International Journal of Occupational and Environmental Health, 3rd quarter 2009, Vol.15, No.3, p.255-268. Illus. 60 ref.
Romeo L., Dalle Molle K., Zanoni G., Peretti A., Marangi G., Conrado L.G.L., Aragón A., Perbellini L.
Respiratory health effects and immunological response to thermoactinomyces among sugar cane workers in Nicaragua
Specific sensitization and respiratory effects associated with the inhalation of sugar cane dust were evaluated in a group of 51 Nicaraguan workers exposed to bagasse. A questionnaire interview, lung function test, serum precipitin tests for Thermoactinomyces sacchari and T. vulgaris, and IgE tests for specific environmental allergens were performed for each worker. Twenty-one workers reported at least one respiratory symptom and 16 reported possible symptoms of bagassosis. Six workers demonstrated acute symptoms, one had chronic symptoms, and nine had the reacutized form of the disease. A higher proportion of precipitin response to T. sacchari and T. vulgaris was found in workers reporting symptoms suggestive of acute bagassosis. A possible restrictive ventilatory pattern was observed in eight subjects and a mild airway obstruction in one subject. Implications of these findings are discussed.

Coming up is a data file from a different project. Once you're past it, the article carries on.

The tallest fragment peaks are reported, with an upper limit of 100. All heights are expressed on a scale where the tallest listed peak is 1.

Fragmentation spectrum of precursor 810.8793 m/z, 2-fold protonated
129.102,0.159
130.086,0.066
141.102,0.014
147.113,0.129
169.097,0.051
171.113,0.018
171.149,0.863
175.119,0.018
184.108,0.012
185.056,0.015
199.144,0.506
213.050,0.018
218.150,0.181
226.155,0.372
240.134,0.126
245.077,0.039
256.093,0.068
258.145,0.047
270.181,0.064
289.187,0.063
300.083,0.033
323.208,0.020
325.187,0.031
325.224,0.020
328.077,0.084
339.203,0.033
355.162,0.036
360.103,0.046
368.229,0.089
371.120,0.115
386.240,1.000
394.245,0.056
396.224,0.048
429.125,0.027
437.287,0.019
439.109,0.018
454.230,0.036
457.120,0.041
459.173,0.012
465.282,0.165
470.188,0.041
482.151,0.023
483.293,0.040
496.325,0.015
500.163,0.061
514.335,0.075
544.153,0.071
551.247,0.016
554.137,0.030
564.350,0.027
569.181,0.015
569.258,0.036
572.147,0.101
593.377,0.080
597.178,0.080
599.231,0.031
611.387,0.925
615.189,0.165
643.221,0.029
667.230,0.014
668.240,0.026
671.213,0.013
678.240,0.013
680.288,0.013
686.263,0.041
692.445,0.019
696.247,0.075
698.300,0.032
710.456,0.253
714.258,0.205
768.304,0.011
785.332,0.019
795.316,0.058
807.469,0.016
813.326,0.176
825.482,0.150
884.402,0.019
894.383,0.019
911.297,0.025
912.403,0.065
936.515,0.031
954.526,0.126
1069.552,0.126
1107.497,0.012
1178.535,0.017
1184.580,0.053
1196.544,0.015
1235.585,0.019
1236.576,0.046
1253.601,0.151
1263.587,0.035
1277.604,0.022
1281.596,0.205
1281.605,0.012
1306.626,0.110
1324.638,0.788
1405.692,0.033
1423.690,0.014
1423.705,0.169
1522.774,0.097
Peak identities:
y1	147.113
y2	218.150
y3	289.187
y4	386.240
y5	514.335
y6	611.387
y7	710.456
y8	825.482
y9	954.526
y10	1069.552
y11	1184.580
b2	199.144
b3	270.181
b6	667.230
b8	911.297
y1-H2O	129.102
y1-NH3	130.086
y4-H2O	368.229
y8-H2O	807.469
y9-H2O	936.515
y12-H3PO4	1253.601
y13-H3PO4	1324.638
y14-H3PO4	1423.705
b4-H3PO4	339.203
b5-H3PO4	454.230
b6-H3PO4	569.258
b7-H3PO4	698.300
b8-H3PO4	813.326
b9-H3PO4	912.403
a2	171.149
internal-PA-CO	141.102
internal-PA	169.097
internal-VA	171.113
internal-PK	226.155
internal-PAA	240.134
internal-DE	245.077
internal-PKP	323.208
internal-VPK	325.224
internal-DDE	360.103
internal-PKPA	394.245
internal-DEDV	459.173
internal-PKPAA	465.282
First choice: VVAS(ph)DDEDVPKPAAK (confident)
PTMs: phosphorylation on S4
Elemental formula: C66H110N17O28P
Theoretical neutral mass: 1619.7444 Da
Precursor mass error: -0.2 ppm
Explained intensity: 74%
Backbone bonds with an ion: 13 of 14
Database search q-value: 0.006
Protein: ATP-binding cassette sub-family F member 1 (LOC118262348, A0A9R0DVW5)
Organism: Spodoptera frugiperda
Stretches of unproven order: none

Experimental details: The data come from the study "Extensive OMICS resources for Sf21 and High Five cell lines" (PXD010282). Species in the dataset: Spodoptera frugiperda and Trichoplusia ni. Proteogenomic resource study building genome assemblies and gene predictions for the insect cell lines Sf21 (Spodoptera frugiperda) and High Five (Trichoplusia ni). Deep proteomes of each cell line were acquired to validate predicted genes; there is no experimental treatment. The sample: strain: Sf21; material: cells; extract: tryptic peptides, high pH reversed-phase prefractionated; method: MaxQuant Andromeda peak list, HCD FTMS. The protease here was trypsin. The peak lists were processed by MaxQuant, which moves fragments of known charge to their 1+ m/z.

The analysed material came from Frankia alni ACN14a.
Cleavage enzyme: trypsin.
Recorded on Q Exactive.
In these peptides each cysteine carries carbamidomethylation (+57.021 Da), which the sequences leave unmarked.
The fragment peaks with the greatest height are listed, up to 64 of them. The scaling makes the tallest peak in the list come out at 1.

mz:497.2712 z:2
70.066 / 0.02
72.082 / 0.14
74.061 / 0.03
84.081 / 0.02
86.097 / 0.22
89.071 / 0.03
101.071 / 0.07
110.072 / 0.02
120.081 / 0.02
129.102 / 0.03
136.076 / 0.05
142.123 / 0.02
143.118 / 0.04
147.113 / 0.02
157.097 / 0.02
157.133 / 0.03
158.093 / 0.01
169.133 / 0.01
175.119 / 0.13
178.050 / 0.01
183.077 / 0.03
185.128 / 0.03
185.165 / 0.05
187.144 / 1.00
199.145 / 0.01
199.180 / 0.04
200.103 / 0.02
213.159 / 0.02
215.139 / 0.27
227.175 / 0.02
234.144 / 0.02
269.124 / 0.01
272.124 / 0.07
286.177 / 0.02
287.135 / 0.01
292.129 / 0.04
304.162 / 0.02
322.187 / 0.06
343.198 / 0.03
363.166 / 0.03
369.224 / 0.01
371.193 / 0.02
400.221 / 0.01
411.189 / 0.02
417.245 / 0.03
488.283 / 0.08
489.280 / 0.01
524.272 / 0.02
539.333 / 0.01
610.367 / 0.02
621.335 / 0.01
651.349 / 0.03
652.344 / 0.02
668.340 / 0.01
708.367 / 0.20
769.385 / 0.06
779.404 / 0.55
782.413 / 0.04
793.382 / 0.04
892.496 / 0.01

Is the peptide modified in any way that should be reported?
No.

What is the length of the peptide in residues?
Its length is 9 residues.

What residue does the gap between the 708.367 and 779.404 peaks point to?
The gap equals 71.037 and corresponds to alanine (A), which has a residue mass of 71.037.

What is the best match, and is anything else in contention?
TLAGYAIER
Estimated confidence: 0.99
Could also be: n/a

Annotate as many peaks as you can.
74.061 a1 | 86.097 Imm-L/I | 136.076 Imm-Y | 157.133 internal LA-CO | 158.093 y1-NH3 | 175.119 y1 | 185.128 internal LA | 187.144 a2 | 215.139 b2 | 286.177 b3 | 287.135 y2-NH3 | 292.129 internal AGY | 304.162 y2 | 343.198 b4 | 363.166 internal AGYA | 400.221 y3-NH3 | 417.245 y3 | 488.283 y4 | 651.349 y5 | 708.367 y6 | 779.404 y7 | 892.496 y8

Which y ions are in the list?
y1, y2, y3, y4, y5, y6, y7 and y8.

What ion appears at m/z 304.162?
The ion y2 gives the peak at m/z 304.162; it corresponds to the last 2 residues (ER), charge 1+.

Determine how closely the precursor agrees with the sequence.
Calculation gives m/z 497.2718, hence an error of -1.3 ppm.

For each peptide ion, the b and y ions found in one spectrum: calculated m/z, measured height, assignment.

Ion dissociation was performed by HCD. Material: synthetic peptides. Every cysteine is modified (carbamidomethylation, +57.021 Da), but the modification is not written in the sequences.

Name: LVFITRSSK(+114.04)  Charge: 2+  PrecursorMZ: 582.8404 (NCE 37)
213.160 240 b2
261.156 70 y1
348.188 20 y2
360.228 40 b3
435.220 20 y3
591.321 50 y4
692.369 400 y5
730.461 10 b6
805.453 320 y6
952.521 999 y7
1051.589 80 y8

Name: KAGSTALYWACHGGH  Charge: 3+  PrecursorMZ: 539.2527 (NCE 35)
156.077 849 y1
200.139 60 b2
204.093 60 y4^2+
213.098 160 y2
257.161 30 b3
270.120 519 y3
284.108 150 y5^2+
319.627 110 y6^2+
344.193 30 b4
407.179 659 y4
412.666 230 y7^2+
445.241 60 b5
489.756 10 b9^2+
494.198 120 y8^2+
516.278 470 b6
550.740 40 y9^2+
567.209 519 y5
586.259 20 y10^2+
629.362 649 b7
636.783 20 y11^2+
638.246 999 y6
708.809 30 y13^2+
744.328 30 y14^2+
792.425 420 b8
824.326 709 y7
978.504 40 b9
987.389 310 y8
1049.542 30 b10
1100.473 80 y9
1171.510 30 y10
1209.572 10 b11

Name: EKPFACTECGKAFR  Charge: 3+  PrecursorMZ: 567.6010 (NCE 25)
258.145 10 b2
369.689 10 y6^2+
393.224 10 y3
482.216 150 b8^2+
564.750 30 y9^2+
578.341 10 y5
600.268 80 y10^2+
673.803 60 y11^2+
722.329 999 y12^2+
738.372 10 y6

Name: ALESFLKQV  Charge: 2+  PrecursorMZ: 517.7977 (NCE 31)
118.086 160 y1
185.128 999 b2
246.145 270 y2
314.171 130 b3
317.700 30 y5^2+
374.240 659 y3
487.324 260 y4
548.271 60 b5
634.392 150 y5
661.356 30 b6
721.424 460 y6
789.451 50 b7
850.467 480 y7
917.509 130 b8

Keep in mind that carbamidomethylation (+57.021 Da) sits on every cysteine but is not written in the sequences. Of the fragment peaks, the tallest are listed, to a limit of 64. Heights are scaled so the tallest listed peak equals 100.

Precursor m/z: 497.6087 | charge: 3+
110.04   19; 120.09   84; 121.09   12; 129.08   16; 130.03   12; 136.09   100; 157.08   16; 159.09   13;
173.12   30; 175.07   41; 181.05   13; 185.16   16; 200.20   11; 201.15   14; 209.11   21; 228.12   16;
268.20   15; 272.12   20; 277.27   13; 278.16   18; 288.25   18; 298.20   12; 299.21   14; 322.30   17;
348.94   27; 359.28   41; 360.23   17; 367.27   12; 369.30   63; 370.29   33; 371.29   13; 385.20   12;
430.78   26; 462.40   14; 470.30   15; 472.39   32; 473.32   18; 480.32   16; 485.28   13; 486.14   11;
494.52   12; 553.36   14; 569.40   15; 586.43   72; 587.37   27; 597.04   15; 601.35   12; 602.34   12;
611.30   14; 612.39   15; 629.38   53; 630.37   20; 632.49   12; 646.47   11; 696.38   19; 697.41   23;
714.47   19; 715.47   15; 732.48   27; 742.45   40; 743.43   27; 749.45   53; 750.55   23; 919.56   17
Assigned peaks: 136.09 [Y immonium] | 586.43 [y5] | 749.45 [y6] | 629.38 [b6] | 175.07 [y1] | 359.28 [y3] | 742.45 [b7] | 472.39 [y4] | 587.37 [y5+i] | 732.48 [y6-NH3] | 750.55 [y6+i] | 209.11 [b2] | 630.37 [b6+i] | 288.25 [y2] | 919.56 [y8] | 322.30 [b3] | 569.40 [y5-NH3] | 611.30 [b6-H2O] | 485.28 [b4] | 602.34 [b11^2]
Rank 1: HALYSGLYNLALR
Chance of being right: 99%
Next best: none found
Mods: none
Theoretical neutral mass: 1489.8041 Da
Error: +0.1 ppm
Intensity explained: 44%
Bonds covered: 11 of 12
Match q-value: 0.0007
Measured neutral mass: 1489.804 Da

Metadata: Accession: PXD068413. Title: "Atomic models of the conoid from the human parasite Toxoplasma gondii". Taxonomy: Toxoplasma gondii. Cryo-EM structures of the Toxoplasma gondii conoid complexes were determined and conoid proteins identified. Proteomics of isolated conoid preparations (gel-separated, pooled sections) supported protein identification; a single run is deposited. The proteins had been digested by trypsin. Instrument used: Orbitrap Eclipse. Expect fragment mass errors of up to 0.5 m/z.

International Journal of Occupational and Environmental Health, 3rd quarter 2009, Vol.15, No.3, p.249-254. 29 ref.
Qun T.F., Kawakami T., eds.
ASEAN-OSHNET - Good occupational safety and health practices 2008/2009